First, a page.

It was originally thought that metal-ion memristors could not hold analog state information (and suffered other problems), but this was turned on its head with the SDC memristor. While traditional metal-ion devices form (grow) metallic ‘filaments’ between electrodes, SDC devices constrain the movement of ions to a chemically created channel structure. Think of it like ‘cracked glass’, where M-ions move in the cracks between the electrode. The channels provide support for conductive pathways, while the addition of M-ions into the channels raises or lowers the conductance. The result is a much more consistent and stable device. SDC memristors are distinct from, and superior to, Conductive Bridge RAM (CBRAM) technology and represent their own new class of memristor. More information can be found in the open-access paper Self-directed channel memristor for high temperature operation.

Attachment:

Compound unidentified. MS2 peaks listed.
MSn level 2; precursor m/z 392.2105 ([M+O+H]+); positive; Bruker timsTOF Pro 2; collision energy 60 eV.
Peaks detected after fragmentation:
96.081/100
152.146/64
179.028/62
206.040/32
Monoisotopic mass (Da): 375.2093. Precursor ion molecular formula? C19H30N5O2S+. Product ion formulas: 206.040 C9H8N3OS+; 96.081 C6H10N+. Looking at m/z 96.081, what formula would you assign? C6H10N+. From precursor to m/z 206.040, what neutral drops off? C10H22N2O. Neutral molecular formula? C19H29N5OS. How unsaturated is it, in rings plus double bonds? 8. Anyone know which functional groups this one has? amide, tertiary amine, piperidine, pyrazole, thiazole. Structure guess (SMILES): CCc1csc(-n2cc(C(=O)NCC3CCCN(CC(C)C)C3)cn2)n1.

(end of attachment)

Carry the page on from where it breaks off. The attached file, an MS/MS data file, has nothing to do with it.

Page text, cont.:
The first time a device is operated after fabrication the self-directed channel is formed during application of a positive potential to the top electrode. The potential required for this operation is typically the same as required during normal device operation. This first operation generates Sn ions from the SnSe layer and forces them into the ‘active’ Ge2Se3 layer, where they undergo a chemical reaction. During this reaction, the glass network is distorted to provide conductive channels for the movement of Ag+ during device operation. The resistance is tunable in the lower and higher directions by movement of Ag into or away from these channels through application of either a positive or negative potential, respectively, across the device. Knowm memristor are Ag+ ion SDC memristor where the active layer has been doped to enhance/optimize the memristors properties. Knowm Memristors currently come in four variants, dependent on the dopant: W, C, Sn and Cr.